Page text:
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This semester, the Tutoring Center is aiming to hire more students through more personal methods, such as professors emailing well-performing students.

Credit: Remy Haber

Share knowledge, review math and earn money — three things that tutors at Penn do simultaneously. This semester, Penn ramped up its efforts to recruit high-achieving students with a more personal form of outreach.

Students can apply to become peer tutors in their areas of expertise at Penn’s Tutoring Center at the beginning of every semester. The Tutoring Center recruits tutors by emailing listservs to inform students about the job opportunity and allow those interested to fill out the online application.

Recently, the Tutoring Center added to its recruitment efforts by launching a pilot program where professors directly email high-achieving students about tutoring.

Director of the Tutoring Center Donna Brown said that most students find out about tutoring through a recruiting email, but some find out about the opportunity through various other means. “I had a tutor my freshman year, so I knew about [the program],” said April Meehl, a Wharton senior and math tutor. “I found out about [signing up to become a tutor] on one of the job websites because I was looking for a work-study job.”

This semester, the Tutoring Center tried targeting prospective tutors in a new way. “The ‘professor letters’ is a new initiative — another way of helping us recruit for high-demand courses,” Brown said. “It’s actually a pilot program that went out to students that took the course this past fall ... only with Arts and Sciences, just to see how it [would] work, and it’s been successful in getting us some additional people.”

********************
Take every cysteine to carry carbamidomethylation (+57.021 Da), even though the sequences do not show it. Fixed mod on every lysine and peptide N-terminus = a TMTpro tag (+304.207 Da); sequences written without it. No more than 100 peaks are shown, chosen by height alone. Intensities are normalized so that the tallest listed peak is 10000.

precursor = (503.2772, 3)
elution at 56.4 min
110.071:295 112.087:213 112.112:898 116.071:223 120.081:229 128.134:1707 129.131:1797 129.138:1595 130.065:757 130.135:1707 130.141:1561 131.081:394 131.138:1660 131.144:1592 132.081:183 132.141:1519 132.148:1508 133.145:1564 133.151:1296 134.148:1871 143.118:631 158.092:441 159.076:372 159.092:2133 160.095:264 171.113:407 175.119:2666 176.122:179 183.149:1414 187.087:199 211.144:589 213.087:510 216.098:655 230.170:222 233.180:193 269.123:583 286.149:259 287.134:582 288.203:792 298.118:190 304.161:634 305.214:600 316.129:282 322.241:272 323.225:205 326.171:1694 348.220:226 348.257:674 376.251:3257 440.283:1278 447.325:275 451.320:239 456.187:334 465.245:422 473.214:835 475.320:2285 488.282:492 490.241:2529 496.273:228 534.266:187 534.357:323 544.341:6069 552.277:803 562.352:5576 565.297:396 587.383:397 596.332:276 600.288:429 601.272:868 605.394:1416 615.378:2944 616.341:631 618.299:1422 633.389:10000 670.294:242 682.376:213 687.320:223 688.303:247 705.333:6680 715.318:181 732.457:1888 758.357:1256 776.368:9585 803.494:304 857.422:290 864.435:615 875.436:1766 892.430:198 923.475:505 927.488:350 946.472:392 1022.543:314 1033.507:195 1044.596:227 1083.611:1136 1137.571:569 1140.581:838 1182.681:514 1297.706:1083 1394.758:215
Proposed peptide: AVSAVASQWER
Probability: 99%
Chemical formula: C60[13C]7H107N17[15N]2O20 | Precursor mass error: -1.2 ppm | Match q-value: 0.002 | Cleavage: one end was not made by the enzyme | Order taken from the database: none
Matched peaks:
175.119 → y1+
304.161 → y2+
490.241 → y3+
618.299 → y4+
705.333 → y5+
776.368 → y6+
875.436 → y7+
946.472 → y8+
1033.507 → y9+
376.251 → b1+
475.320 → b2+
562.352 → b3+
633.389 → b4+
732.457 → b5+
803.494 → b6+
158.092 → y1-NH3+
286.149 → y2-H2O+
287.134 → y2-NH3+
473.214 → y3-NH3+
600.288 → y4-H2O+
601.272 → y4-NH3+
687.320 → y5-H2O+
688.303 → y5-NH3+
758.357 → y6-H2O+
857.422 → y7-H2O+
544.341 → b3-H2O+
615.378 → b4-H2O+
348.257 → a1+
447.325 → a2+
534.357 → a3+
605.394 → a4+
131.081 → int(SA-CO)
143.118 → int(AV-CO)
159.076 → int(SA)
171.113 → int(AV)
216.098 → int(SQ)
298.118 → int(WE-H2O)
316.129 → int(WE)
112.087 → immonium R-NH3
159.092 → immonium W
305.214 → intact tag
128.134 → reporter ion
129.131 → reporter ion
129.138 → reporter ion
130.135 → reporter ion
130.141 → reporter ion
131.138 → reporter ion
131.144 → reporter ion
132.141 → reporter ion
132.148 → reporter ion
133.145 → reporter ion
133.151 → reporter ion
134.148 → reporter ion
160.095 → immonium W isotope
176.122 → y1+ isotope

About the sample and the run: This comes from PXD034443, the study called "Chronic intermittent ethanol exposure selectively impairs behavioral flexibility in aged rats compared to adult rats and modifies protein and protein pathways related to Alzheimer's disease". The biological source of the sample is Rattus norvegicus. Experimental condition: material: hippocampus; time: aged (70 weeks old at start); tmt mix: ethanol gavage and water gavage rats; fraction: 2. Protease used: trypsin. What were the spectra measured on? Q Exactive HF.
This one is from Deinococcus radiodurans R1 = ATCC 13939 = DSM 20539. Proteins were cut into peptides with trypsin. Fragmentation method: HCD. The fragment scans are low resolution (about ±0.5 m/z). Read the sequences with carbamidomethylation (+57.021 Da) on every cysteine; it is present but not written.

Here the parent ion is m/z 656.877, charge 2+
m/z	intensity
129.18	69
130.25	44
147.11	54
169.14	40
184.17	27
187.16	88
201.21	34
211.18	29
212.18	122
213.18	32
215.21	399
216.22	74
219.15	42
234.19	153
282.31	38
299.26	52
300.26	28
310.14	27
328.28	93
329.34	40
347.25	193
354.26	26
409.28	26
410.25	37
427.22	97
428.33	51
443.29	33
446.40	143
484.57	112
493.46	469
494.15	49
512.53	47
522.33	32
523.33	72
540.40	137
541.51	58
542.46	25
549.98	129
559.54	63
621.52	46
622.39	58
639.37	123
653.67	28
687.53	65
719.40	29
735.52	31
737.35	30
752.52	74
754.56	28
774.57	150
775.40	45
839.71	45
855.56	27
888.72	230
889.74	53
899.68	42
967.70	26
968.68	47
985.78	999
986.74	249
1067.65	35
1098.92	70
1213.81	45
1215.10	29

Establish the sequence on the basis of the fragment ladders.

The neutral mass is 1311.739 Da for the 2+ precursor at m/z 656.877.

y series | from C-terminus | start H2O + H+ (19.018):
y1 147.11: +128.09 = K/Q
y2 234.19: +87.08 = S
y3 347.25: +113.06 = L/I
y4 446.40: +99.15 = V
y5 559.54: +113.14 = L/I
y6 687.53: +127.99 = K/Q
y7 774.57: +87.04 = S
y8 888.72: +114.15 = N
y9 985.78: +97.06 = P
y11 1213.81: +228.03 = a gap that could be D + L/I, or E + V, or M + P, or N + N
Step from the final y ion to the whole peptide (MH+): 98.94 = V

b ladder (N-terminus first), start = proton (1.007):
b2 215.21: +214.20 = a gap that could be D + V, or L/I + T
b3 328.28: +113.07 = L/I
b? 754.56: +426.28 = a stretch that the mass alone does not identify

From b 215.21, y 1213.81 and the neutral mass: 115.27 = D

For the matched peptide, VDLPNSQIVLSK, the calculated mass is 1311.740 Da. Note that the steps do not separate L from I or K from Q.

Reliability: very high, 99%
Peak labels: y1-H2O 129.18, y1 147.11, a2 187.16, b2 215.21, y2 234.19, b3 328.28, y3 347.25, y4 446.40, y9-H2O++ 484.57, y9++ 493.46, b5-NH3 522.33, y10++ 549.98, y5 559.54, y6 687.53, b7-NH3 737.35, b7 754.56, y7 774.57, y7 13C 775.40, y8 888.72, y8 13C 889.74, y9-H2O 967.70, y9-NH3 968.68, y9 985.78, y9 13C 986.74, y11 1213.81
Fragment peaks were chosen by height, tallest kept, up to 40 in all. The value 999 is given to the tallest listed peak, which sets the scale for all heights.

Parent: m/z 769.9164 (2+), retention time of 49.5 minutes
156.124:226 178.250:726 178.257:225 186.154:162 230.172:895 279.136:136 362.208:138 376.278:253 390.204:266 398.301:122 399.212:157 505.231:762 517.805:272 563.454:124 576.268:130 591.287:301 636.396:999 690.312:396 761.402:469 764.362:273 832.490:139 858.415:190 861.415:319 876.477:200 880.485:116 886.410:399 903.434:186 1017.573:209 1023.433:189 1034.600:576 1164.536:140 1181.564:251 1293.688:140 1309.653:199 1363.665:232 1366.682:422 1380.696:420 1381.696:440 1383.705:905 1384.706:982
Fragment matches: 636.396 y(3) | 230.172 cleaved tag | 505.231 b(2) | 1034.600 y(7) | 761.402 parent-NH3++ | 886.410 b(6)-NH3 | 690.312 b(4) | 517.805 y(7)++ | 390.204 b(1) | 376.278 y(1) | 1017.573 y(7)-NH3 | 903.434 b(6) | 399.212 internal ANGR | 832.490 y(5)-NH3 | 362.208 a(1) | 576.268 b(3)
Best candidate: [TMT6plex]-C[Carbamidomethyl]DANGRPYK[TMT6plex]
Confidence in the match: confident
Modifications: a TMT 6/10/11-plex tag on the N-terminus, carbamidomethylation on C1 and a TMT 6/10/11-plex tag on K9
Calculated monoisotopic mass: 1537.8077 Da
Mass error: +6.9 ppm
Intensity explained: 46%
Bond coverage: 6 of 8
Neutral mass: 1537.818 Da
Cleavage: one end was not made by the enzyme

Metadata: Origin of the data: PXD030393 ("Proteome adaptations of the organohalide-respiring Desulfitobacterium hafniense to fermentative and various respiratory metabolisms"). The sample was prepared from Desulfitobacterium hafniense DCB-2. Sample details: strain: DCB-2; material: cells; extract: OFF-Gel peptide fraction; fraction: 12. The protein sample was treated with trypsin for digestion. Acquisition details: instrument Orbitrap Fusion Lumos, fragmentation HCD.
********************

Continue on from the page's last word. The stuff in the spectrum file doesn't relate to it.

Esther Jeon, a College freshman, was one of the students who received this email after taking MATH 104 her first semester. Though she doesn’t plan to tutor, she was surprised by the email and found it informative, especially because she didn’t know that students could tutor just for specific classes.

Students must have an overall GPA of 3.25 and must have received at least an A- in the relevant course to apply to be a tutor.

“People are rejected for any number of reasons: the GPA isn’t what we asked for or people do well in courses, but may not explain it as well to another person as they possibly could,” Brown said. “We also would like the student to have taken the course here. It’s not always necessary, but it’s good to know how it’s taught at Penn.”

Meehl explained that when training to be a math tutor, she had to discuss a Math 104 final with a Tutoring Center instructor “just to make sure that I remembered it and that I was capable of helping someone else walk through a problem.”

She added that she chose to be a tutor because “it can be very flexible because if you’re doing private tutoring, you can arrange to do it at any time during the week” and because by helping students, “you feel like you’re giving back to the community in a way.”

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